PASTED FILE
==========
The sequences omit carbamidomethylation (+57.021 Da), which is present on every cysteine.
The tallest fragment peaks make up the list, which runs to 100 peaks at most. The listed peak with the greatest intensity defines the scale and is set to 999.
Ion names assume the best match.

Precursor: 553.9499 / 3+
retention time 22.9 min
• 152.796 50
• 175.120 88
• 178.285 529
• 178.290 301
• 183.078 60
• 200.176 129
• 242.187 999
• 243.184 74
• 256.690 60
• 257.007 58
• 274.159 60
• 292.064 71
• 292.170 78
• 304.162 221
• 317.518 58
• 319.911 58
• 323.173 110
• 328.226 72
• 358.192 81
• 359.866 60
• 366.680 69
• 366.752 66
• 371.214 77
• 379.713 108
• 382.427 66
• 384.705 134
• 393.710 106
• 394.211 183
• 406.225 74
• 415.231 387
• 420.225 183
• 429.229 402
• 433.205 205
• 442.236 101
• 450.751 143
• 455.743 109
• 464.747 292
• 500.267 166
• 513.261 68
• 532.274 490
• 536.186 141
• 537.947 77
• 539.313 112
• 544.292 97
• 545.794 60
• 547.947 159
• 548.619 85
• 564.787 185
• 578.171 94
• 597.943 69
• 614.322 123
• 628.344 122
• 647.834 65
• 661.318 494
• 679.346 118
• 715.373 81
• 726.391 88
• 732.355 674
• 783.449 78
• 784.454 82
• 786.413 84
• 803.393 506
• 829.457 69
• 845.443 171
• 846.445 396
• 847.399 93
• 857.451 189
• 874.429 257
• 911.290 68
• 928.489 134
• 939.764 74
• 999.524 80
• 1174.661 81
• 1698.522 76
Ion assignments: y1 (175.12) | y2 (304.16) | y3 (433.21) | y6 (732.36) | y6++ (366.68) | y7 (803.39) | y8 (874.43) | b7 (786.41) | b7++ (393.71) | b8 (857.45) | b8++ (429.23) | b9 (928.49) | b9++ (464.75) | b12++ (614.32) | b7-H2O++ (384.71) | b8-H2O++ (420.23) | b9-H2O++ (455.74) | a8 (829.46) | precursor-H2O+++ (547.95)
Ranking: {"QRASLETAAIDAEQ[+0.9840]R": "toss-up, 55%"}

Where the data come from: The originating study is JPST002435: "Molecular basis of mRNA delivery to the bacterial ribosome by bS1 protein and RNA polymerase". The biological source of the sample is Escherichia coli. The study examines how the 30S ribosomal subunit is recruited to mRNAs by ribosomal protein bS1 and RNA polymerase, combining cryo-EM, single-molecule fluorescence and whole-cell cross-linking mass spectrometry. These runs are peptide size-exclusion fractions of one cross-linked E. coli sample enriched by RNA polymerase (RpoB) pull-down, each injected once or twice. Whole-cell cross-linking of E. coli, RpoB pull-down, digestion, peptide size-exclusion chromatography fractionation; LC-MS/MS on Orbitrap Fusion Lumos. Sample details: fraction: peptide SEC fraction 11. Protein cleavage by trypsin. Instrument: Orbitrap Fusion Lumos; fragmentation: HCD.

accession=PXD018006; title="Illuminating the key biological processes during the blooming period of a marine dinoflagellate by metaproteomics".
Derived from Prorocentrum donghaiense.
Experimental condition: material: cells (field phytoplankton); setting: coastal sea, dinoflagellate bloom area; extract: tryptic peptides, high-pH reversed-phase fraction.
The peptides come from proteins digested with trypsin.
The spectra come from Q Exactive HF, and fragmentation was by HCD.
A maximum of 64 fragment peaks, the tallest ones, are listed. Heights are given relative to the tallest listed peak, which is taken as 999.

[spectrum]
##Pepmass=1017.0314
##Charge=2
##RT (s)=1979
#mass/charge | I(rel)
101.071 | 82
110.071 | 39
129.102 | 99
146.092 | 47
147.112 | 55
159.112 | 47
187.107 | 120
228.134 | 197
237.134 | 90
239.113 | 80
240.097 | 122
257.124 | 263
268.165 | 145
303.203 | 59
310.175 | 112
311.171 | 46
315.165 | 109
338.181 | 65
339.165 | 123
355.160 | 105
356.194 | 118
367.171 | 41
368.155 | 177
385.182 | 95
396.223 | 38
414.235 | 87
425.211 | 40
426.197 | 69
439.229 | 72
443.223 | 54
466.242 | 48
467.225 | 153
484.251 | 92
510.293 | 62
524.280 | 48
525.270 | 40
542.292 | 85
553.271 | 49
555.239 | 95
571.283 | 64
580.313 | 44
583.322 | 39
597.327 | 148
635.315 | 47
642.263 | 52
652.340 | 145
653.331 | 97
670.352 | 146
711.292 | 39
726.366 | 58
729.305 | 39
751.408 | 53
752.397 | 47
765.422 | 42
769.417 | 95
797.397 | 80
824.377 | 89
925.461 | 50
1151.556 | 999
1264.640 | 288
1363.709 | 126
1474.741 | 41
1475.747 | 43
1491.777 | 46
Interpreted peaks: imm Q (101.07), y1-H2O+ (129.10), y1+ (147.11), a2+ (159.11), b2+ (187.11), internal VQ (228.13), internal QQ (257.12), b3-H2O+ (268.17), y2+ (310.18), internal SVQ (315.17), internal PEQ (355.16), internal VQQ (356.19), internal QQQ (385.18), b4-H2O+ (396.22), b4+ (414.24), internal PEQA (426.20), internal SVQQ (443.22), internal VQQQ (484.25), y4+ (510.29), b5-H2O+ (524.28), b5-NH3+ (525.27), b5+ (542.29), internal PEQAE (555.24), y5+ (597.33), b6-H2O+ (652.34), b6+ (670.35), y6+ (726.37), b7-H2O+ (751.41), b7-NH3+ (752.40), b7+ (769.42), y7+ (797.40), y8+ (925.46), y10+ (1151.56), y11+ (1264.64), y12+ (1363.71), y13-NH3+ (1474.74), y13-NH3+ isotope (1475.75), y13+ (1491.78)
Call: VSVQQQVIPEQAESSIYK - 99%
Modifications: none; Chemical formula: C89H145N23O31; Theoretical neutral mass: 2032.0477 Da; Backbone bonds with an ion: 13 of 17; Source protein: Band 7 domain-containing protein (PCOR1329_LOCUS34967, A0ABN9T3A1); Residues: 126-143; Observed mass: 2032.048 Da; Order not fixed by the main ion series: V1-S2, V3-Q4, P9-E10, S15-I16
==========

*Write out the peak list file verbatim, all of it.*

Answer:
The sequences omit carbamidomethylation (+57.021 Da), which is present on every cysteine.
The tallest fragment peaks make up the list, which runs to 100 peaks at most. The listed peak with the greatest intensity defines the scale and is set to 999.
Ion names assume the best match.

Precursor: 553.9499 / 3+
retention time 22.9 min
• 152.796 50
• 175.120 88
• 178.285 529
• 178.290 301
• 183.078 60
• 200.176 129
• 242.187 999
• 243.184 74
• 256.690 60
• 257.007 58
• 274.159 60
• 292.064 71
• 292.170 78
• 304.162 221
• 317.518 58
• 319.911 58
• 323.173 110
• 328.226 72
• 358.192 81
• 359.866 60
• 366.680 69
• 366.752 66
• 371.214 77
• 379.713 108
• 382.427 66
• 384.705 134
• 393.710 106
• 394.211 183
• 406.225 74
• 415.231 387
• 420.225 183
• 429.229 402
• 433.205 205
• 442.236 101
• 450.751 143
• 455.743 109
• 464.747 292
• 500.267 166
• 513.261 68
• 532.274 490
• 536.186 141
• 537.947 77
• 539.313 112
• 544.292 97
• 545.794 60
• 547.947 159
• 548.619 85
• 564.787 185
• 578.171 94
• 597.943 69
• 614.322 123
• 628.344 122
• 647.834 65
• 661.318 494
• 679.346 118
• 715.373 81
• 726.391 88
• 732.355 674
• 783.449 78
• 784.454 82
• 786.413 84
• 803.393 506
• 829.457 69
• 845.443 171
• 846.445 396
• 847.399 93
• 857.451 189
• 874.429 257
• 911.290 68
• 928.489 134
• 939.764 74
• 999.524 80
• 1174.661 81
• 1698.522 76
Ion assignments: y1 (175.12) | y2 (304.16) | y3 (433.21) | y6 (732.36) | y6++ (366.68) | y7 (803.39) | y8 (874.43) | b7 (786.41) | b7++ (393.71) | b8 (857.45) | b8++ (429.23) | b9 (928.49) | b9++ (464.75) | b12++ (614.32) | b7-H2O++ (384.71) | b8-H2O++ (420.23) | b9-H2O++ (455.74) | a8 (829.46) | precursor-H2O+++ (547.95)
Ranking: {"QRASLETAAIDAEQ[+0.9840]R": "toss-up, 55%"}

Where the data come from: The originating study is JPST002435: "Molecular basis of mRNA delivery to the bacterial ribosome by bS1 protein and RNA polymerase". The biological source of the sample is Escherichia coli. The study examines how the 30S ribosomal subunit is recruited to mRNAs by ribosomal protein bS1 and RNA polymerase, combining cryo-EM, single-molecule fluorescence and whole-cell cross-linking mass spectrometry. These runs are peptide size-exclusion fractions of one cross-linked E. coli sample enriched by RNA polymerase (RpoB) pull-down, each injected once or twice. Whole-cell cross-linking of E. coli, RpoB pull-down, digestion, peptide size-exclusion chromatography fractionation; LC-MS/MS on Orbitrap Fusion Lumos. Sample details: fraction: peptide SEC fraction 11. Protein cleavage by trypsin. Instrument: Orbitrap Fusion Lumos; fragmentation: HCD.

accession=PXD018006; title="Illuminating the key biological processes during the blooming period of a marine dinoflagellate by metaproteomics".
Derived from Prorocentrum donghaiense.
Experimental condition: material: cells (field phytoplankton); setting: coastal sea, dinoflagellate bloom area; extract: tryptic peptides, high-pH reversed-phase fraction.
The peptides come from proteins digested with trypsin.
The spectra come from Q Exactive HF, and fragmentation was by HCD.
A maximum of 64 fragment peaks, the tallest ones, are listed. Heights are given relative to the tallest listed peak, which is taken as 999.

[spectrum]
##Pepmass=1017.0314
##Charge=2
##RT (s)=1979
#mass/charge | I(rel)
101.071 | 82
110.071 | 39
129.102 | 99
146.092 | 47
147.112 | 55
159.112 | 47
187.107 | 120
228.134 | 197
237.134 | 90
239.113 | 80
240.097 | 122
257.124 | 263
268.165 | 145
303.203 | 59
310.175 | 112
311.171 | 46
315.165 | 109
338.181 | 65
339.165 | 123
355.160 | 105
356.194 | 118
367.171 | 41
368.155 | 177
385.182 | 95
396.223 | 38
414.235 | 87
425.211 | 40
426.197 | 69
439.229 | 72
443.223 | 54
466.242 | 48
467.225 | 153
484.251 | 92
510.293 | 62
524.280 | 48
525.270 | 40
542.292 | 85
553.271 | 49
555.239 | 95
571.283 | 64
580.313 | 44
583.322 | 39
597.327 | 148
635.315 | 47
642.263 | 52
652.340 | 145
653.331 | 97
670.352 | 146
711.292 | 39
726.366 | 58
729.305 | 39
751.408 | 53
752.397 | 47
765.422 | 42
769.417 | 95
797.397 | 80
824.377 | 89
925.461 | 50
1151.556 | 999
1264.640 | 288
1363.709 | 126
1474.741 | 41
1475.747 | 43
1491.777 | 46
Interpreted peaks: imm Q (101.07), y1-H2O+ (129.10), y1+ (147.11), a2+ (159.11), b2+ (187.11), internal VQ (228.13), internal QQ (257.12), b3-H2O+ (268.17), y2+ (310.18), internal SVQ (315.17), internal PEQ (355.16), internal VQQ (356.19), internal QQQ (385.18), b4-H2O+ (396.22), b4+ (414.24), internal PEQA (426.20), internal SVQQ (443.22), internal VQQQ (484.25), y4+ (510.29), b5-H2O+ (524.28), b5-NH3+ (525.27), b5+ (542.29), internal PEQAE (555.24), y5+ (597.33), b6-H2O+ (652.34), b6+ (670.35), y6+ (726.37), b7-H2O+ (751.41), b7-NH3+ (752.40), b7+ (769.42), y7+ (797.40), y8+ (925.46), y10+ (1151.56), y11+ (1264.64), y12+ (1363.71), y13-NH3+ (1474.74), y13-NH3+ isotope (1475.75), y13+ (1491.78)
Call: VSVQQQVIPEQAESSIYK - 99%
Modifications: none; Chemical formula: C89H145N23O31; Theoretical neutral mass: 2032.0477 Da; Backbone bonds with an ion: 13 of 17; Source protein: Band 7 domain-containing protein (PCOR1329_LOCUS34967, A0ABN9T3A1); Residues: 126-143; Observed mass: 2032.048 Da; Order not fixed by the main ion series: V1-S2, V3-Q4, P9-E10, S15-I16